How to Choose the Rest of your Camping Kitchen
You’ve got your stove, fuel and cookware all sorted. Now you’ll need to sort out the rest of your camping kitchen. Again, it’ll depend strongly on what kind of camping and cooking you end up doing.
If you cook only dehydrated meals and eat from the pouch, then you’ll only need a spork in order to get food to mouth. Plates and bowls will just add unnecessary weight and washing up duty. Likewise, you may well be using the cooking pot as a mug, so your kitchen is sorted.
If you do anything more complicated then you’ll need to consider utensils, cutlery and plates or bowls.
Utensils You can’t use metal utensils on Teflon surfaces. Again it depends on the type of cooking you’ll be doing, with a spork of some description being more than sufficient for mixing dehydrated meals and heating up beans or MREs. If you’re frying an egg, or need to serve up the food then you’ll need something a bit more fancy such as the MSR Alpine Utensils set which come complete with a spoon and a spatula/fish slice that is suitable for eggs.
Cutlery. A spoon is often more than enough, with a fork useful for noodles and the like. A knife is less useful. Best bet is a spork, with a Light My Fire polycarbonate version usually available for a couple of quid. You can go full titanium for a few more quid, or get a full KFS kit for similar prices (leave the knife at home!)
Plates and bowls – If you’re serving up and there’s other people, you’ll also need something to eat out of as they’ll probably won’t be too impressed with the one pot, two spoon situation. There are plenty of cheap options out there, with plastic bowls being readily and cheaply available. Alternatively, you could buy a titanium bowl that’ll last years. While we quite liked the Orikaso, something like the Summit all in one might be a better bet if you’re on a budget.
Drinking Mug – titanium is the metal of choice, while some will carry a heavier enamel mug, just excess weight in our opinion. We also like the option of being able to use the mug on the stove directly, so titanium it is. Plastic mugs do provide a cheaper alternative when you’re on a budget, or need to buy a number of them while still remaining lightweight.
The Orikaso kit will provide an awkward mug, but some effective plates and bowls. Other plastic kits are available.
You may also buy pots and bottles to carry herbs and small quantities of liquids and oils, or even a pepper mill, with (thanks to terrorism threats) plenty of airline plastic bottle sets available cheaply enough. Ziploc bags are often good enough, though you can go for the tougher Aloksacs that are re-useable.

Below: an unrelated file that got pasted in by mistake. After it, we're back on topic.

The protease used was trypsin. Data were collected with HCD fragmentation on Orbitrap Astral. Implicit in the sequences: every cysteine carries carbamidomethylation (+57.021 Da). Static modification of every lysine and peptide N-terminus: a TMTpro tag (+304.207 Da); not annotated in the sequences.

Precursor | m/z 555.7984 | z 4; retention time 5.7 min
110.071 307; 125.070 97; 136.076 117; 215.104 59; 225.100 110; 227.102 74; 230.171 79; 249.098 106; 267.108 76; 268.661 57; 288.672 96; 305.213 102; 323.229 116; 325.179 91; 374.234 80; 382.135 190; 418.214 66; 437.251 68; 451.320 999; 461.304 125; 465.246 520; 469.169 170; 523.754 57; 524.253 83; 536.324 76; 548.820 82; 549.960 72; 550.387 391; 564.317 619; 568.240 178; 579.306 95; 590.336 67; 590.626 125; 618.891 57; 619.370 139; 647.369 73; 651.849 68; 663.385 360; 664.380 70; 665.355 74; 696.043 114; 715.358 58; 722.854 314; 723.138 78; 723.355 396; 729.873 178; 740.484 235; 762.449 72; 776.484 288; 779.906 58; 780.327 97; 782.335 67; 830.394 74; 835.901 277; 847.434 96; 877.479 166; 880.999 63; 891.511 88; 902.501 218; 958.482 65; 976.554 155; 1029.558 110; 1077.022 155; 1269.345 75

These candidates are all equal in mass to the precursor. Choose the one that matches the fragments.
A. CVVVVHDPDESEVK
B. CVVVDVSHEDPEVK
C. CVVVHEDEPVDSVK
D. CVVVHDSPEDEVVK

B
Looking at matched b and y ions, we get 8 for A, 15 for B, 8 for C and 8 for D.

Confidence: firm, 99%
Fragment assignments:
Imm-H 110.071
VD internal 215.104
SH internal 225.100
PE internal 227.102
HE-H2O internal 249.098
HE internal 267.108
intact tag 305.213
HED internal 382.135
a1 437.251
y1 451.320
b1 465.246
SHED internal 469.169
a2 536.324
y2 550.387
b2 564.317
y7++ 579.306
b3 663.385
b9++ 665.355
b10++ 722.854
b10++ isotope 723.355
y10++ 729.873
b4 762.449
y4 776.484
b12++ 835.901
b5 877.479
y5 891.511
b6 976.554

Small plastic clip boxes, such as Lock and Lock (visible holding coffee in the image above), are excellent to store anything and especially foods that you really don’t want to leak. These have the advantage of being available at the supermarket and easily snuck into the weekly food basket without the other half realising. You can use a belt and braces approach and carry your ziploc inside a clip box, which is handy if you’re bringing home made food such as a curry. Beware cheaper imitations, we’ve found the Lock and Lock to be 100% reliable so far due to the four clips that close the box tightly but you’d need to try out any alternative brands out yourselves!
Nalgene bottles are also recommended for storing liquids such as milk as they don’t taint. The one in the image above is around 10 years old, still as new and worth every penny. They’re also available in many different sizes.
Collapsible water bottles by Source, Camelback or Platypus are also useful for carrying liquids – though are mainly used for water. We tend to use them to carry alcohol on a wild camp, but you do need to take extra care that they seal properly as I found to my cost when 500ml of Disaronno soaked into my sleeping bag on the first night of a six day trip.
Coffee – If you’re like us, then you’d rather drink ditch water than instant. So you’ll need some way of brewing your own coffee. The simplest is just to mix it with very hot water to make camping coffee. Alternatively, you can go for a camping espresso maker (this one by GSI was too small for our needs), use a coffee press such as the one in the Primus ETA or an Aerobie espresso maker. You could also bring your own hand grinder – with a few lightweight ones available on-line (we’ll have a review soon!).
Extras – The really adventurous may want to include a travelling chopping board and a decent knife. That may seem totally OTT, but if you’re on a long distance trip and you can pick up fresh ingredients on the way then preparing fresh meals like that would not only be utter luxury, but might actually save you some weight.